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By James Braxton Peterson| With thanks to NewBlackMan

Thursday, June 09, 2011.

 Hip-Hop is gay. Not in the colloquial/vernacular sense of ‘gay’ as something negative or deplorable, but gay as in actually gay. I am gay too – about the possibility of actually having a real conversation about human sexuality, human resources and Hip Hop culture. It’s high time that Hip Hop had some real discourse about the homophobia that plagues us socially and I think at this point any other front(ing) is simply a thin veneer for the Hip Hop community’s inability to embrace the sexual reality of this culture that we know, love, and sometimes hate.

Recently, HOT97’s Mr. Cee (ne Calvin LeBrun) was arrested for public lewdness when police allegedly saw him receiving oral sex from another man in his car. According to the New York Daily News this is the third time that (in less than a year) Mr. Cee has been caught/detained for solicitation, loitering and now public lewdness. Even more recently, Mr. Cee pled guilty to lewd conduct in public. As J. Desmond Harris reported on The Root.com, the online response to Mr. Cee’s predicament was typically homophobic and at times downright ignorant. To my mind this is simply more evidence that Hip Hop is gay.

In his award-winning documentary, Beyond Beats and Rhymes, filmmaker Byron Hurt unveils hypermasculinity and homosocialism as foundational pillars in the construction and performance of black masculinity in Hip Hop culture. The film also suggests that some of the rampant hypermasculinity, misogyny, and violent themes are ways in which men attempt to over compensate for their own homoerotic and homosocial desires. As more and more narratives like Mr. Cee’s emerge, the response to the alleged activities/crimes seem to be more indicative of Hip Hop culture than the actual alleged acts in question.

For his part, Mr. Cee originally denied these allegations, shielding himself in a playlist of oddly defensive rap tracks, and ramping up a twitter account so that he can defend himself against the perceived ‘plague’ of being gay in the homophobic world of Hip Hop. There are several situations in the not so distant past that have unraveled similarly in the public sphere. Eddie Murphy was arrested for a rendezvous with a transgendered person and rumors of him being gay have pretty much dogged him ever since. In a more honest discourse we might be able to consider that Eddie is more bi-sexual than gay, or better still, he, like many folk, have sexual preferences that can not simply be defined by hetero/homo terms.

You might also remember that New Jersey governor (McGreevey) who frequented Turnpike truck stops in order to satiate his socially repressed desires to be with other men. Or you might likewise recall Ted Haggert’s scandalous meth-drenched affair with a ‘personal trainer’, or former Senator Larry “wide stance” Craig’s arrest for lewd conduct. Maybe you haven’t seen the self-photograph of a svelte Bishop Eddie Long, in full pose – making a virtual/visual gift for his young targets of seduction. Bishop Long also, very recently settled his case. Mr. Cee is not the first and certainly won’t be the last public figure to be “guilty of” engaging in gay sexual activity.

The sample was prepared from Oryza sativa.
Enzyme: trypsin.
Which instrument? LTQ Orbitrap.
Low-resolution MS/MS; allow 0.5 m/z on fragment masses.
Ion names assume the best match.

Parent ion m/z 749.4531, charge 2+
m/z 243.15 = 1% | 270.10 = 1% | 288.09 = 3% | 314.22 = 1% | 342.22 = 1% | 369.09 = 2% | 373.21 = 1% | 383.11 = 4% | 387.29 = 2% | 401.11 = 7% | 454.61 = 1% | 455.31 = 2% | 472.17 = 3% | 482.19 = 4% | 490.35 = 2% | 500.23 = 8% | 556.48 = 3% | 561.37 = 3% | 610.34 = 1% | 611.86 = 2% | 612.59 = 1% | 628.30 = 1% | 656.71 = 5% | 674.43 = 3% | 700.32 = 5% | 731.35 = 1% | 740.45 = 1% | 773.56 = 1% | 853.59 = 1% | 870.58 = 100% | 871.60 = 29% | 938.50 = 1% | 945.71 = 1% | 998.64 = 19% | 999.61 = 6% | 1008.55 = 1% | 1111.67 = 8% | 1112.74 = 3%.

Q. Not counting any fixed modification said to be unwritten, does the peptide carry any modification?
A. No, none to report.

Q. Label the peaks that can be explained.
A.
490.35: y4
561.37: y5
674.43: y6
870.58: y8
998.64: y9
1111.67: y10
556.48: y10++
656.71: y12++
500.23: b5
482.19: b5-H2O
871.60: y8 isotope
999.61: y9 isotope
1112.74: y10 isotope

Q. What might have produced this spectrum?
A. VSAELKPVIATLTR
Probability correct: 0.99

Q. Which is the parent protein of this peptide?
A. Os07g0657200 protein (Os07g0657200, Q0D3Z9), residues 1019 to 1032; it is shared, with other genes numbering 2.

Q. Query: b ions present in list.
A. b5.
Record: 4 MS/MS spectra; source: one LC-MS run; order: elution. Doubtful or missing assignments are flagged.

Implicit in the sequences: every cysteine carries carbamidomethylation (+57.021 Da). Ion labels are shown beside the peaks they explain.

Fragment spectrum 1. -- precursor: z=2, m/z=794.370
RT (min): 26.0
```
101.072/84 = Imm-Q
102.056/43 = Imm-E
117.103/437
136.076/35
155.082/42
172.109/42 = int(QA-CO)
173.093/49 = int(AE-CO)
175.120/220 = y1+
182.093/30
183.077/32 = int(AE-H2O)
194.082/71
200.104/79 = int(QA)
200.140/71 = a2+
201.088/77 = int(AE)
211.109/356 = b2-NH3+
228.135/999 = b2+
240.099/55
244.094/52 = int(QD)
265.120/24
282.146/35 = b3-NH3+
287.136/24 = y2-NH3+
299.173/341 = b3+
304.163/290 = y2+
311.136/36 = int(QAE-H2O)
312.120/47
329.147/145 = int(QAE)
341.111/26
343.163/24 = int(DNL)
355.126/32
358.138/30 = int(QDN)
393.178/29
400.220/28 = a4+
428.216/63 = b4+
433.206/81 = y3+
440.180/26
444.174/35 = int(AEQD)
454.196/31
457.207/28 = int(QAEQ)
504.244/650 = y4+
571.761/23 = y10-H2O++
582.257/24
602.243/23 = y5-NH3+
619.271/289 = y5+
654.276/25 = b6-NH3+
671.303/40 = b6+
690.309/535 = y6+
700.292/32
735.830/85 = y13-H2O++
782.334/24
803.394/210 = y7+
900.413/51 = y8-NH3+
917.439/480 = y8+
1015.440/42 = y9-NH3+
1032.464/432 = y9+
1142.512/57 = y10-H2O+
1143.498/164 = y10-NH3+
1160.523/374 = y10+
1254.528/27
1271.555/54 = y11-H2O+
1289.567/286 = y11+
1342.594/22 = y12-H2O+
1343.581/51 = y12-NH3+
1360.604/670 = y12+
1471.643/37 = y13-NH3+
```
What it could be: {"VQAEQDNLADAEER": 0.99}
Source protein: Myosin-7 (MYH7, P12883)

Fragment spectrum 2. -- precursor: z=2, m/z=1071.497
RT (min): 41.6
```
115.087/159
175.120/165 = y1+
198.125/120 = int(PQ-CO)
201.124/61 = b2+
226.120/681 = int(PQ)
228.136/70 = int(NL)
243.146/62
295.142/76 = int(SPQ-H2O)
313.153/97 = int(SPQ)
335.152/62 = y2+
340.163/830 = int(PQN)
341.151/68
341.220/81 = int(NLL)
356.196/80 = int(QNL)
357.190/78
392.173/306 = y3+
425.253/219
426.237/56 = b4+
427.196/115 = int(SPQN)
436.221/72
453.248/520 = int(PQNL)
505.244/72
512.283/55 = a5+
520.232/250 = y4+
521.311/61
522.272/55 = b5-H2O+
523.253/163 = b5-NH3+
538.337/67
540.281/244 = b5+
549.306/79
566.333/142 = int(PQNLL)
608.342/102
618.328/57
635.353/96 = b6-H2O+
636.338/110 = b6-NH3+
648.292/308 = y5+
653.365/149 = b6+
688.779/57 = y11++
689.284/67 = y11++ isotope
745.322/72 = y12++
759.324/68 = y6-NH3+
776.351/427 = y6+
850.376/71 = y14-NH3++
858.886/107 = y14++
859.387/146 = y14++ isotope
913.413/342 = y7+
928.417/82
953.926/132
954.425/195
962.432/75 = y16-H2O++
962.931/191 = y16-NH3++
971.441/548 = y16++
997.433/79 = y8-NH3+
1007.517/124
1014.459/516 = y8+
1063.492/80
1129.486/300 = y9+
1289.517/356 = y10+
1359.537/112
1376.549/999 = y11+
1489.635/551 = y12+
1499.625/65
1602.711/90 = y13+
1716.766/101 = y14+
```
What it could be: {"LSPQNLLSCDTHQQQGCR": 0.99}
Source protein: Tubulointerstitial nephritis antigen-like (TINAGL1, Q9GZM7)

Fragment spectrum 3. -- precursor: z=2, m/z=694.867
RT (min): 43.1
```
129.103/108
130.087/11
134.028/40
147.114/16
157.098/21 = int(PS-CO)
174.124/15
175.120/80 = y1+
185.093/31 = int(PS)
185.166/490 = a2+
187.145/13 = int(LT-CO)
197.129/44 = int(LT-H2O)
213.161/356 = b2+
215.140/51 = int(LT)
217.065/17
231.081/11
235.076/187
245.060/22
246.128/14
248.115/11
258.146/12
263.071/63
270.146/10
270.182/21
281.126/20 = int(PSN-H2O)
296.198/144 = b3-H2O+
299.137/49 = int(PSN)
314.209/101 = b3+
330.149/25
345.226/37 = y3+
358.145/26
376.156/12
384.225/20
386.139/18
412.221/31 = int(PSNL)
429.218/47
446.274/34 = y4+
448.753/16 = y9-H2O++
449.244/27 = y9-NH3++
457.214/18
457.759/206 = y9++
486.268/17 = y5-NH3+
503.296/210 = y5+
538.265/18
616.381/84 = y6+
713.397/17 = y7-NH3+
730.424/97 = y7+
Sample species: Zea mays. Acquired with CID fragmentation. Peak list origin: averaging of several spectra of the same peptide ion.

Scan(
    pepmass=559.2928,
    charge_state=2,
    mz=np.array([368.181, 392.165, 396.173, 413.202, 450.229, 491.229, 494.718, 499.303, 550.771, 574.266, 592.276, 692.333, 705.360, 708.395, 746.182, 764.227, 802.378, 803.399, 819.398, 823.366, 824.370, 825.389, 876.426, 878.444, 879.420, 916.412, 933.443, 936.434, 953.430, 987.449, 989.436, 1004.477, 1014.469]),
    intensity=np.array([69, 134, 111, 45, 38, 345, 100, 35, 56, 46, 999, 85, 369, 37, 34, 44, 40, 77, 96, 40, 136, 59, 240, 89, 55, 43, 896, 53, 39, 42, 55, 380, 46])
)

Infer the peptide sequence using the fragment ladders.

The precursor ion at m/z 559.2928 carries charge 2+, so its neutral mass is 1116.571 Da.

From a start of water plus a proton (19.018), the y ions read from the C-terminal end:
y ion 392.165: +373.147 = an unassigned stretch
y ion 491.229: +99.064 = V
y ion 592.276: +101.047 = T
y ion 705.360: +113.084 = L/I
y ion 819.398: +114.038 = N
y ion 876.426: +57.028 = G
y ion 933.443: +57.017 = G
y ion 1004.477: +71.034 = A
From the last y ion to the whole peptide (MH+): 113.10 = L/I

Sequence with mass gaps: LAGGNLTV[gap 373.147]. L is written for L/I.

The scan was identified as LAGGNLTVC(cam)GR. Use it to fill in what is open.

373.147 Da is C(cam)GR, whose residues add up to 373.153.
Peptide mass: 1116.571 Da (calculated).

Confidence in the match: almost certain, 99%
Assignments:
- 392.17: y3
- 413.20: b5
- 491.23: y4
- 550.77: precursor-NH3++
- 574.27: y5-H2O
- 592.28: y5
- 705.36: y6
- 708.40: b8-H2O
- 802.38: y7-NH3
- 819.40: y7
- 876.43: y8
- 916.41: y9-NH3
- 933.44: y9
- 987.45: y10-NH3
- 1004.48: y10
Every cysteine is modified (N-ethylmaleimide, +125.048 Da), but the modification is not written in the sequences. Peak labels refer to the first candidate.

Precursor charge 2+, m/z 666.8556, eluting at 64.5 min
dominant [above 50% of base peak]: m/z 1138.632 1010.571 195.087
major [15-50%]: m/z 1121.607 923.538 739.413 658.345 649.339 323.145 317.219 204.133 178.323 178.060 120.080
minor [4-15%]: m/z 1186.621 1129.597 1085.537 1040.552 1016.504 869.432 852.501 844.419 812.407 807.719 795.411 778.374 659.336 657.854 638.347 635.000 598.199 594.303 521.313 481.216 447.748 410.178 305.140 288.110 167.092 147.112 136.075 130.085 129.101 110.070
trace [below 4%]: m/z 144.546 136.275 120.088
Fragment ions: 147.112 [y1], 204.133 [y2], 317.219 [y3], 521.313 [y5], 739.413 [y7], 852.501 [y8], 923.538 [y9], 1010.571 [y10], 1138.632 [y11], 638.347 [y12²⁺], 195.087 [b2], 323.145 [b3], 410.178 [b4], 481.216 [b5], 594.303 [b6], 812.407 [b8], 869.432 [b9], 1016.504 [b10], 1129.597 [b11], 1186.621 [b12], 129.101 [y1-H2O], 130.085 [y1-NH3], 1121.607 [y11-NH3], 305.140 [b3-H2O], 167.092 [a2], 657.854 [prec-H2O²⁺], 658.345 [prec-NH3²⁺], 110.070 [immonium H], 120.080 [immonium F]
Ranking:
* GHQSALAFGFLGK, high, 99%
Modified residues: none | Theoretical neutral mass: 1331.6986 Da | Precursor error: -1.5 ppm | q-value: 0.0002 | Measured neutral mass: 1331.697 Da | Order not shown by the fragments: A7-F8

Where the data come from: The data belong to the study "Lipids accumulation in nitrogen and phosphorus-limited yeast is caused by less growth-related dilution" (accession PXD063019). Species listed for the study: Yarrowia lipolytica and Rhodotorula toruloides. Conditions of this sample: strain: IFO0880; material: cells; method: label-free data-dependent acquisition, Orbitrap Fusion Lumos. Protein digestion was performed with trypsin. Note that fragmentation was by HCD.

Yet his recent plea, the responses, defenses and protests tell a powerful story of repression and utter fear of severe social rebuke. For the ministers and senators, their professional anti-gay rhetoric belied their personal gay desires. If we situate Mr. Cee’s alleged activity within the context of a long history of homophobia in Hip Hop – and here I am thinking specifically of the ways in which Wendy Williams stoked the flames of hatred and fear in the very first gay-rapper witch-hunt-like scandal. Nothing really came out of it except for the violent verbal attacks on Wendy Williams and the vehement denials of any rapper ever even having a gay thought.

Seriously, we cannot at this point in time as adult constituents of Hip Hop culture believe that no rapper (or DJ/producer) has or will ever be gay. It just doesn’t add up and this is not to weigh in on how/why you think people are gay – whether you think they are born that way or they somehow ‘choose’ their sexual preferences. Somebody in Hip Hop must be gay, but for me, our exceeding willful denials of this fact simply belies our culture’s repressed gay identity. We’re much like those ministers and senators who protest gay sexuality/marriage just a little too much – or just enough to signal the repression of deep-seeded gay sexual desires.

In Hip Hop this repressive denial often takes the shape of hypermasculine narratives with a no-homo brand of homophobia functioning as the frosting on the cake. Check out Funkmaster Flex’s seething defense of his homie Mr. Cee delivered in response to a rival station’s bit about Mr. Cee’s alleged public fellatio scenario. Flex goes on for at least five minutes straight, berating the entire station, defending Mr. Cee, and intimating that (gasp) there may be some folk at that other station who are actually gay, not (as Flex suggests re: Cee) framed by the NYC Hip Hop police.

But let’s pretend for minute that Mr. Cee is gay. Does that mean that his show, “Throwback at Noon” isn’t hot like fire? Does it diminish his pivotal role as Big Daddy Kane’s DJ? Is Ready to Die any less dope to you now than it was before you thought about the possibility that Mr. Cee was gay? I hope that you answered NO to all of these rhetorical questions and I hope that starting now the Hip Hop community can at last be persuaded to confront its irrational fear of the full range of our community’s human sexuality.


James Braxton Peterson is Director of Africana Studies and Associate Professor of English at Lehigh University and the founder of Hip Hop Scholars, LLC. Follow him on Twitter @JBP2.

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